Prosecutors in Japan have charged former sumo wrestling grand champion Harumafuji with assault after he fractured the skull of a lower-ranking rival in a bar brawl.
The 33-year-old Mongolian-born wrestler was served the order by prosecutors in Tottori, western Japan, in a move to seek the payment of fines rather than a trial.
The former yokozuna – or senior wrestler – retired last month after injuring fellow Mongolian wrestler Takanoiwa while drinking at a restaurant-bar with other wrestlers in Tottori, an incident that has threatened to taint the image of Japan’s national sport just as it was regaining popularity.
The scandal gripped Japan as details of the incident emerged, and led local news bulletins despite the North Korean missile launch.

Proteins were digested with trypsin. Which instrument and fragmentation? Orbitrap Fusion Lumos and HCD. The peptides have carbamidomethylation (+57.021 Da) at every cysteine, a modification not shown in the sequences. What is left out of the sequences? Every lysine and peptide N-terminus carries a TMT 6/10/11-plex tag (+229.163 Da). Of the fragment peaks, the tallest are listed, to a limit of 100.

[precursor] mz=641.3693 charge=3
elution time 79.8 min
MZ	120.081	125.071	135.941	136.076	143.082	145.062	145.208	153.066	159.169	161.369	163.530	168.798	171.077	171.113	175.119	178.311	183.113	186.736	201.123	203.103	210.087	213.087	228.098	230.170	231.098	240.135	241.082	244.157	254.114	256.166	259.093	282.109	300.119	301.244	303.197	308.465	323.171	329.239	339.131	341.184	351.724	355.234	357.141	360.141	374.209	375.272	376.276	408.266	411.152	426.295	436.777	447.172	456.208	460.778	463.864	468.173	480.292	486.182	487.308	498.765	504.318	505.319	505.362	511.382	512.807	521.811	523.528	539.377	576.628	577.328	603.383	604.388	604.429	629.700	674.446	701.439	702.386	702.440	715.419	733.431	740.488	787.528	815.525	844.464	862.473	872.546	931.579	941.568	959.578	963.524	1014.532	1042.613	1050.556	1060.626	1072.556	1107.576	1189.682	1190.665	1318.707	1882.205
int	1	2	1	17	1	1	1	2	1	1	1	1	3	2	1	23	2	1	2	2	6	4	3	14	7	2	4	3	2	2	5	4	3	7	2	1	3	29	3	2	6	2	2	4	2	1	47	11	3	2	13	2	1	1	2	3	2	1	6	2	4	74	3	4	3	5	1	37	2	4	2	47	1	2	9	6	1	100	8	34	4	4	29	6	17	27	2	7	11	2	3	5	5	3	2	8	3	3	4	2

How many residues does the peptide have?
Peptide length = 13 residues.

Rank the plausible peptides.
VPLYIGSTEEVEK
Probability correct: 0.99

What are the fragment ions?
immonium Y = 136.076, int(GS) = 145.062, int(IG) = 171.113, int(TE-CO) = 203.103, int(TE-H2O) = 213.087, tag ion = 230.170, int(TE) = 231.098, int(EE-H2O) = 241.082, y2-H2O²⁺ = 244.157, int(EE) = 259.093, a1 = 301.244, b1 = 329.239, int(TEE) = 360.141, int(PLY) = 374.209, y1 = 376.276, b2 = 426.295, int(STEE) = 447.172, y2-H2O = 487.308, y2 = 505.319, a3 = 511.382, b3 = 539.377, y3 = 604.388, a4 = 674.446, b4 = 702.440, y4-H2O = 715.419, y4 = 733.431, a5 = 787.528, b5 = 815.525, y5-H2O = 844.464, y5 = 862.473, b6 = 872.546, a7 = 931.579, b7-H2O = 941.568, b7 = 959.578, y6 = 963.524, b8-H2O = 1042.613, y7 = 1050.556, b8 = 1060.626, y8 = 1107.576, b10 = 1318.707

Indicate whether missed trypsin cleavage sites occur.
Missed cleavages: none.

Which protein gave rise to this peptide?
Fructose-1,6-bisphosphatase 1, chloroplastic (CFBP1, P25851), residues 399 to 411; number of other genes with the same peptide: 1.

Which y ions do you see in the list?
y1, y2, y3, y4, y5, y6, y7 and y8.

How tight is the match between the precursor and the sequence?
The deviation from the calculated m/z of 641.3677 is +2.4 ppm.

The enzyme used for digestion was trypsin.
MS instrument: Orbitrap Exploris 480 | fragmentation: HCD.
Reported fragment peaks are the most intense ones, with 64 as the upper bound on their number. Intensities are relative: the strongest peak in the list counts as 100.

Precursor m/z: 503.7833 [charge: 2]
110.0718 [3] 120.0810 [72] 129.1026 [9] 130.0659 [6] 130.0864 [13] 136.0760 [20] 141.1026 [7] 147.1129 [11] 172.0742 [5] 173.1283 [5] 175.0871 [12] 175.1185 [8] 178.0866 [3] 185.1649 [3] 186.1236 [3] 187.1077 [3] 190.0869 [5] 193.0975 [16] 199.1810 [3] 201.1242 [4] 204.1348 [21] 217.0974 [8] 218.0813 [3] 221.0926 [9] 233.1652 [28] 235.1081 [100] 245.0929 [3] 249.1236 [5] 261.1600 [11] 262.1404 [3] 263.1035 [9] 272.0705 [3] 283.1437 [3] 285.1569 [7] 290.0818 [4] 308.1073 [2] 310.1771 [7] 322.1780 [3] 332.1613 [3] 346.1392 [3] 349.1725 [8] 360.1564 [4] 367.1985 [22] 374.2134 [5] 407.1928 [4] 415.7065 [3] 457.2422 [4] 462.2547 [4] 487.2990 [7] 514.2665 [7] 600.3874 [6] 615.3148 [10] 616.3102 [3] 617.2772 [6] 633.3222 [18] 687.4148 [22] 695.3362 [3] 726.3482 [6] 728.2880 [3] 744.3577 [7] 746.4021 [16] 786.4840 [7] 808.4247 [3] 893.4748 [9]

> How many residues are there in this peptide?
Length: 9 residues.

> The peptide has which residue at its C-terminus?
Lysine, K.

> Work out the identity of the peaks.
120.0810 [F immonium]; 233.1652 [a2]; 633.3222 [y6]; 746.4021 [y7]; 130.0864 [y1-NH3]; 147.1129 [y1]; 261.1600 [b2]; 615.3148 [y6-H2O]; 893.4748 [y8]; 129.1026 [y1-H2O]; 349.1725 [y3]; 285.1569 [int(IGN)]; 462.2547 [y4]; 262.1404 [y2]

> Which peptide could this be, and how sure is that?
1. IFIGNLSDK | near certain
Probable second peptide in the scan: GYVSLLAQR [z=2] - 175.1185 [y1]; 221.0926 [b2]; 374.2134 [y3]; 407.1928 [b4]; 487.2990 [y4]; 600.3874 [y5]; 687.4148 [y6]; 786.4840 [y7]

Harumafuji has admitted to punching Takanoiwa and hitting him with a karaoke remote control, causing a skull fracture.
A report by the Japan Sumo Association’s crisis management committee found that Harumafuji, angered that his younger rival was checking his smart phone after being chastised for a bad attitude by yokozuna Hakuho.
The summary indictment was filed against Harumafuji for causing a chop wound with the remote control, an official at the local prosecutors office said.
Following the summary indictment, Harumafuji’s lawyer released a statement on his behalf:
“Because of this incident, my life as Harumafuji is now set to be sharply different from what I thought it would be,” he said in the statement.
Sumo grand champion Harumafuji pushes opponent Takanoiwa out of the ring.
“I have a feeling of chagrin, to be honest. But the responsibility is all mine.”
The incident has highlighted sumos’ struggle to reform harsh conditions that can breed violence in its closed, hierarchical world, although some wrestlers say there have been improvements in the decade since a trainee was beaten to death.
Sumo wrestling is an ancient Japanese sport, whose exponents are expected to exhibit high moral standards.